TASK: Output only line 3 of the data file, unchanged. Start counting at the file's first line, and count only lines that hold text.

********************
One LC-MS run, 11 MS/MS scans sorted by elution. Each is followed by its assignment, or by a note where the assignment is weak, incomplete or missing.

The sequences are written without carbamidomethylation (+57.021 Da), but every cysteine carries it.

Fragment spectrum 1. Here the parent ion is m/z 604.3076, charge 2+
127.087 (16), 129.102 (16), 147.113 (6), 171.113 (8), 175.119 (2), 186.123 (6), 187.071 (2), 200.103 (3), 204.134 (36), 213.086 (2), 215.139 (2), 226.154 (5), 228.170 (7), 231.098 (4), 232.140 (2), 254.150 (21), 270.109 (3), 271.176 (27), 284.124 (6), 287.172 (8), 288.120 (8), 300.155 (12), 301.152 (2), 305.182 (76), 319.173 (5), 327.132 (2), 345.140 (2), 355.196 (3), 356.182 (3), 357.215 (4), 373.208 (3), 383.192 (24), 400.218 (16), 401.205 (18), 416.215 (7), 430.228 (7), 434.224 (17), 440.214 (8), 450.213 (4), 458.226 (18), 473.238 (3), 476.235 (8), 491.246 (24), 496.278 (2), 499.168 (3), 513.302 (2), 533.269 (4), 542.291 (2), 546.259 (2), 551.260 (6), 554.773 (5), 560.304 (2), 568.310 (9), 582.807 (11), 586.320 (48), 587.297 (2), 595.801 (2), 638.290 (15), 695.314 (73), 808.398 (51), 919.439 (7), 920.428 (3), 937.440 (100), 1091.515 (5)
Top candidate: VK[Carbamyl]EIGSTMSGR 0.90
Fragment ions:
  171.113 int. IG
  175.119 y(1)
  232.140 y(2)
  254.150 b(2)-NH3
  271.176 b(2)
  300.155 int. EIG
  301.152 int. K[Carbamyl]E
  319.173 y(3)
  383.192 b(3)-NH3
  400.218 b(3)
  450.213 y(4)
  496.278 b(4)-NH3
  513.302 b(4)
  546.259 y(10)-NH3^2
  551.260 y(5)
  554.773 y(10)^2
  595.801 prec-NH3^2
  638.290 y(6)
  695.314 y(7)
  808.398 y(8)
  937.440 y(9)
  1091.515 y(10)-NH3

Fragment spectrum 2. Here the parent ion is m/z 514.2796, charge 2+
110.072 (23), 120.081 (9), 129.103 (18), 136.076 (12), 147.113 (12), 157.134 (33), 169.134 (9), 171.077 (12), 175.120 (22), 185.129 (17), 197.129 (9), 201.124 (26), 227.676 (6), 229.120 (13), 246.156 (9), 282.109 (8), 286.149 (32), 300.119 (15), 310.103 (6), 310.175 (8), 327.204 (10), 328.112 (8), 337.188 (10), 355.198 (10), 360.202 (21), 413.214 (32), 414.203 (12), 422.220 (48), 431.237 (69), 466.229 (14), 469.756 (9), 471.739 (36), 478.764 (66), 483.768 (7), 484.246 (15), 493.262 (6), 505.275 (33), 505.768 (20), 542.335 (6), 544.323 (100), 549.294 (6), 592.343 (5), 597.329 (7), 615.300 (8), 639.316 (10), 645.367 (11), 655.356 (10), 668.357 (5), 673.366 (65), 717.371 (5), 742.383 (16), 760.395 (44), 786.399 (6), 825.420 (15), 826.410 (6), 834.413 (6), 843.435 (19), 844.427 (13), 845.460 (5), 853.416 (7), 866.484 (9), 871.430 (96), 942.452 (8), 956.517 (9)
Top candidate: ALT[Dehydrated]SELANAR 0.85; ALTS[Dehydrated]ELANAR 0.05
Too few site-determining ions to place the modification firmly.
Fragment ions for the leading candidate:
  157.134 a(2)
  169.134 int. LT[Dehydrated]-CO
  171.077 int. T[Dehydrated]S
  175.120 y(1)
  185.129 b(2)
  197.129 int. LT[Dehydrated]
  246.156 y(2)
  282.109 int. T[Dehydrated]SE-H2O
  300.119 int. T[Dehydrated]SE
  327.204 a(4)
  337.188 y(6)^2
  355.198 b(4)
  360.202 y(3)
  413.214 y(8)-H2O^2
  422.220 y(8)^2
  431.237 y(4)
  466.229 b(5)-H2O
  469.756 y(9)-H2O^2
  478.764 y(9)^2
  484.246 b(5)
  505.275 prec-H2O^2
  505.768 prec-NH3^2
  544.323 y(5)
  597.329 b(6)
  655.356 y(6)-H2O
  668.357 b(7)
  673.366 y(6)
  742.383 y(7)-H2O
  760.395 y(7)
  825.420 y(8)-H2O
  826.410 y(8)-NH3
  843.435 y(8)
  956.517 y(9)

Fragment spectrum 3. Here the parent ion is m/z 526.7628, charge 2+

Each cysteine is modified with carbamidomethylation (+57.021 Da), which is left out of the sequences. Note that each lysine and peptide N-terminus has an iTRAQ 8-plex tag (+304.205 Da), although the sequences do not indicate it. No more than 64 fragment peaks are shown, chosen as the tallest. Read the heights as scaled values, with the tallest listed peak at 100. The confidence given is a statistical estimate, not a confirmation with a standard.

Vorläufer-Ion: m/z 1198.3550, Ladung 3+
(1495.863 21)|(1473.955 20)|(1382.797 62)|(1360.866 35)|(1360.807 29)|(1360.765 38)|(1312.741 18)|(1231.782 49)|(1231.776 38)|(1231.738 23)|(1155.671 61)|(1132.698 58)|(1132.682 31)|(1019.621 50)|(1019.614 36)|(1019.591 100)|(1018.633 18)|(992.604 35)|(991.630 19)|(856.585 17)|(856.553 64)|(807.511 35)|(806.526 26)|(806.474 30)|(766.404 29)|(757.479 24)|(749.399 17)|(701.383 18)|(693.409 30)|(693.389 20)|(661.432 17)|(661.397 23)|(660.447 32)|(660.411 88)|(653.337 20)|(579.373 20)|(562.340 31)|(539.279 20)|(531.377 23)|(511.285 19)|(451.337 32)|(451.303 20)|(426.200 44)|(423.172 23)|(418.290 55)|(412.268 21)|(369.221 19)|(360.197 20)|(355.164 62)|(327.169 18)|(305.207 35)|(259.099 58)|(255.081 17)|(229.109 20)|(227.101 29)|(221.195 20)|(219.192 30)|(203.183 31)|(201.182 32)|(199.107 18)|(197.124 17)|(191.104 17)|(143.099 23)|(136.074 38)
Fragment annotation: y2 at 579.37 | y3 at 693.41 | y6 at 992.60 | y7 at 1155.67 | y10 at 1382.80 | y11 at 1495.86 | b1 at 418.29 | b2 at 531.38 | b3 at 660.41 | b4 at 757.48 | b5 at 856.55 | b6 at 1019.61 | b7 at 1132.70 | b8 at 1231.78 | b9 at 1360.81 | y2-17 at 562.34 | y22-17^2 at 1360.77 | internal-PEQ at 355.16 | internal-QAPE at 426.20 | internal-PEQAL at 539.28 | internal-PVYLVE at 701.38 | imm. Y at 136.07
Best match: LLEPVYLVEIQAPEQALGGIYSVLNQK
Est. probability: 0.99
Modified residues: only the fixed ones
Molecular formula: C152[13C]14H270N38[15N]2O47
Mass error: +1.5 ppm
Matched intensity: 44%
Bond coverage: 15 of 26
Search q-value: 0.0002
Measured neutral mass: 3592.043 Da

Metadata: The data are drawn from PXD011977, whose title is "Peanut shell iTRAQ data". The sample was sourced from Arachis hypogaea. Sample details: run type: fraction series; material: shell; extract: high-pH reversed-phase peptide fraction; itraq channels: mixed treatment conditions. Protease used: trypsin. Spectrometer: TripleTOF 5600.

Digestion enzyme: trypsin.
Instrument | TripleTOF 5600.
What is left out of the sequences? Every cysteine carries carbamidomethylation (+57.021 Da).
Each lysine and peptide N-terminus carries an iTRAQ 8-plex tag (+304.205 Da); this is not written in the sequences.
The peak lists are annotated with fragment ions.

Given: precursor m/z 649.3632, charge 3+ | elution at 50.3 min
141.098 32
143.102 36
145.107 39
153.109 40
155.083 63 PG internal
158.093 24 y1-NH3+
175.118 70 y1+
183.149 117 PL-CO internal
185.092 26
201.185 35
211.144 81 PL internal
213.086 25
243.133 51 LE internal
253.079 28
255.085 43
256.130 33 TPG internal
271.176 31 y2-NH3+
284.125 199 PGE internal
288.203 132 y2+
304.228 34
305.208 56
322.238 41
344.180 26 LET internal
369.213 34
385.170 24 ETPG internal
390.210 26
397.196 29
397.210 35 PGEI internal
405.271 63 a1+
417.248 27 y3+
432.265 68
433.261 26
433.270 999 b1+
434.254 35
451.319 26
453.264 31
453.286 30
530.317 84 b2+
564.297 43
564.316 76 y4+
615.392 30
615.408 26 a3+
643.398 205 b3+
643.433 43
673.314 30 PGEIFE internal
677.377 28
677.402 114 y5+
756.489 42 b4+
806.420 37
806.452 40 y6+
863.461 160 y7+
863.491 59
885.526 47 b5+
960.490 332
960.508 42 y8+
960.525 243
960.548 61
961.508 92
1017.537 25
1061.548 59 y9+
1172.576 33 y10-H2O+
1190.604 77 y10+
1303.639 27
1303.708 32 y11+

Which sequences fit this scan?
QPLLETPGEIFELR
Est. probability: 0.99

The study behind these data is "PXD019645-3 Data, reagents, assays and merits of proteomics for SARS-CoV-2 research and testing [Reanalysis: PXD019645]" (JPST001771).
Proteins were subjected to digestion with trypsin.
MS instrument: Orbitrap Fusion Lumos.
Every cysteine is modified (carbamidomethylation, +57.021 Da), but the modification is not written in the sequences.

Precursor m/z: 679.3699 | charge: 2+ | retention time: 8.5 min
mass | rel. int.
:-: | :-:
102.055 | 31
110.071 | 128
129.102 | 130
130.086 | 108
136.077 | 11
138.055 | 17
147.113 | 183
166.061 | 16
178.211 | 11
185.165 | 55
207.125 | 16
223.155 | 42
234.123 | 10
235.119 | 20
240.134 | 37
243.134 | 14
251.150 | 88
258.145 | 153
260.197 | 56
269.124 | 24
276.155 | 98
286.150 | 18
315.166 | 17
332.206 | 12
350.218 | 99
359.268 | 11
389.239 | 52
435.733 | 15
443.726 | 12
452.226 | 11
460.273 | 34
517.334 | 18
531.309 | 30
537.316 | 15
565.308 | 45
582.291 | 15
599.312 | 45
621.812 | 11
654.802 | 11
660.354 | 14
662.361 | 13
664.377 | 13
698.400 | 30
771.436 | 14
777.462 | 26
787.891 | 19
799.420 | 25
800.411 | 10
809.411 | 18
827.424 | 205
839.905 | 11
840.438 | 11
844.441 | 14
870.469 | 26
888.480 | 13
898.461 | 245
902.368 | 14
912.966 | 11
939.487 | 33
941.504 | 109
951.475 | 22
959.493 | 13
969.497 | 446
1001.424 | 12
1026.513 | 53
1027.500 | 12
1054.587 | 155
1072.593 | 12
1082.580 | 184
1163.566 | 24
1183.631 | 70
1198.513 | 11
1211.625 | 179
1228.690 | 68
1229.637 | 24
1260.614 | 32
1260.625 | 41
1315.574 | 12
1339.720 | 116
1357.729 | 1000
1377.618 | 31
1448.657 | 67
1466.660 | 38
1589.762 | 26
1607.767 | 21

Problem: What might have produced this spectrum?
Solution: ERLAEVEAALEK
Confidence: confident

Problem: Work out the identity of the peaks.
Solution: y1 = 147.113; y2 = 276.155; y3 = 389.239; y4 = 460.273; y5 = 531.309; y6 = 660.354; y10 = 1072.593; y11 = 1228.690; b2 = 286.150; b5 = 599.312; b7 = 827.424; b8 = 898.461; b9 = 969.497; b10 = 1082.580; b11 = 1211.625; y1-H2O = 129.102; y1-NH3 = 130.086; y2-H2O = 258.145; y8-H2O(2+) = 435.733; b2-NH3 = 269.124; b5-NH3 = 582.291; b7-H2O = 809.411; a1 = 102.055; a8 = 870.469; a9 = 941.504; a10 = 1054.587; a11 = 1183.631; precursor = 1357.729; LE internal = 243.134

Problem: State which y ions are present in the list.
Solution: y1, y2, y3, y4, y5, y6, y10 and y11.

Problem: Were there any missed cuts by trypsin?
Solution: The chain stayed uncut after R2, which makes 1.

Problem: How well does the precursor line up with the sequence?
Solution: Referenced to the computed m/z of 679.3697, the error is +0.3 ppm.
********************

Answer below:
Fragment spectrum 1. Here the parent ion is m/z 604.3076, charge 2+